Published on Let's Talk Development

Private versus public electricity distribution utilities: Are outcomes different for end-users?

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Does the ownership structure of electricity distribution utilities matter? Distribution utilities are usually private or government-owned. There is constant debate as to which is “better” in terms of financial performance, service delivery and quality, or development in general, given that public services, such as education and healthcare as well as the private sector depend heavily on reliable electricity distribution.

Despite the importance of the electricity sector for the economy at large, there is no consensus on the optimal utility ownership type given evidence for both sides. Some studies find that private electricity distribution companies perform substantially better in terms of profitability. Others conclude that privatization often does not give rise to efficiency gains.

Analysis of the Getting Electricity indicator of Doing Business (which measures the time, procedures and cost to connect to the grid, as well as service reliability and electricity tariffs) shows that there is no significant difference across utility ownership types with regards to the efficiency and quality of services provided to commercial end-users. Five interesting findings of the analysis are presented below.

1. Most distribution utilities are publicly owned but privatization is more likely in higher income economies
Of the 201 business cities covered by Doing Business, 71% have electricity distribution utilities that are majority-owned by the public sector, while the remaining 29% privately-owned distribution utilities are concentrated almost entirely in middle and high-income economies. This is in line with findings of studies showing that privatization typically takes place in wealthier societies, where efficient stock markets enable firms to issue public debt. At the regional level, private utilities are rare in Sub-Saharan Africa, East Asia and Pacific and Middle East and North Africa. In contrast, Europe and Central Asia and the OECD high-income group have a more balanced share of private and public distribution companies (Figure 1).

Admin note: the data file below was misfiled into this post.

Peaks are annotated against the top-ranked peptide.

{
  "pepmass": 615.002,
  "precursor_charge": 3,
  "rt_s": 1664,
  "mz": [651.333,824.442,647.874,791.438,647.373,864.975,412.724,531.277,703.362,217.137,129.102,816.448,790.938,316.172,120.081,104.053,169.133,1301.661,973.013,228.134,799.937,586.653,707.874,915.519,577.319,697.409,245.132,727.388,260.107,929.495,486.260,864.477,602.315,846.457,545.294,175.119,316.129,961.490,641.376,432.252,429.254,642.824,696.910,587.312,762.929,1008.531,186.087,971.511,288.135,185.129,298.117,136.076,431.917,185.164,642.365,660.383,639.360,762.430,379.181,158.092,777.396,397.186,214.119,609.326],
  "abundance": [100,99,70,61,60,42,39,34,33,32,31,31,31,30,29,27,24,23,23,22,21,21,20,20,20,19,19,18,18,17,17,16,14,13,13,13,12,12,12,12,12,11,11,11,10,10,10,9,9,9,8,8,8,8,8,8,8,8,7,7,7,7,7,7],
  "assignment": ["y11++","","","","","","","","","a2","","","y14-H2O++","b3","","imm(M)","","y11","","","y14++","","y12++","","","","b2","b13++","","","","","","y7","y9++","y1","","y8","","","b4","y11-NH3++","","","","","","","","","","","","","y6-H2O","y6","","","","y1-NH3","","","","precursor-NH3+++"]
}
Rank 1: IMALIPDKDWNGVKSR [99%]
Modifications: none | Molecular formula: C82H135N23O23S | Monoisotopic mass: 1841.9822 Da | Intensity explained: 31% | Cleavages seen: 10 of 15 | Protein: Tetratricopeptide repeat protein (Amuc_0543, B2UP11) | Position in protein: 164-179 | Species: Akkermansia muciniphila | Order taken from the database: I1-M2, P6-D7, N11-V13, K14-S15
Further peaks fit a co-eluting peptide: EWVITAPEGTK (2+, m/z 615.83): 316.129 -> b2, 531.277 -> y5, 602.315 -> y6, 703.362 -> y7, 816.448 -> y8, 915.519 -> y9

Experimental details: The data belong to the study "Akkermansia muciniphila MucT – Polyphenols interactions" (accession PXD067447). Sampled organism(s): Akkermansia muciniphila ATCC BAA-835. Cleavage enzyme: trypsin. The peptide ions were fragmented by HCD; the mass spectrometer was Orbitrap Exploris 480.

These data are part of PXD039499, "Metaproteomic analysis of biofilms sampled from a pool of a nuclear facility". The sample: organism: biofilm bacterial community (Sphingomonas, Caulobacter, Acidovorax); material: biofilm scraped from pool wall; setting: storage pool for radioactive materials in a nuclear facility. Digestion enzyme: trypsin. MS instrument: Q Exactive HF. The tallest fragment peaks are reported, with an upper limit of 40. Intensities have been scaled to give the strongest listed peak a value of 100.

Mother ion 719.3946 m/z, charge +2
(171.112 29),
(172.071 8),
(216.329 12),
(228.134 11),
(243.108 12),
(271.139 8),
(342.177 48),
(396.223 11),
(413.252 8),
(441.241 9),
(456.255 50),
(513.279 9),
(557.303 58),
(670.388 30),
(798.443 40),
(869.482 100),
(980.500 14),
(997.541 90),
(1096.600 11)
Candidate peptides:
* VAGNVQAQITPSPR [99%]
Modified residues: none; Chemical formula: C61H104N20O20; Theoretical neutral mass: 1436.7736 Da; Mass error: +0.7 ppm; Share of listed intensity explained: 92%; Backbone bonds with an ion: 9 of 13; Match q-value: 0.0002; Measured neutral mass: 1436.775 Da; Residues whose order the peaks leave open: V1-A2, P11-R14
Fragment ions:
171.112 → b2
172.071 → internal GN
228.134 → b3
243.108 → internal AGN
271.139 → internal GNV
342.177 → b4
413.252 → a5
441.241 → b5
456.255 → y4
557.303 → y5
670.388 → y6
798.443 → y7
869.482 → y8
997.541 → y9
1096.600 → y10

2. Obtaining electricity connections is equally burdensome from public or private utilities
The complexity of the grid connection process varies across different regions but shows only slight variation across publicly and privately-owned distribution utilities. The only exception we found is among lower middle-income economies where privately-owned companies, on average, connect clients to the grid at a faster rate and lower cost compared to publicly owned distribution utilities (Figure 2). For example, in Guatemala City, the private utility Empresa Electrica de Guatemala, connects new clients to the grid in 44 days. Meanwhile, the public utility in Accra, Electricity Company of Ghana, takes 78 days. Although there is no research analyzing the causes of these delays, the World Bank’s Enterprise Surveys data show that firms in lower income economies report a much higher incidence of bribe giving to get an electricity connection from a publicly owned utility than from a privately owned one.


3. It is getting easier to get electricity connections regardless of utility type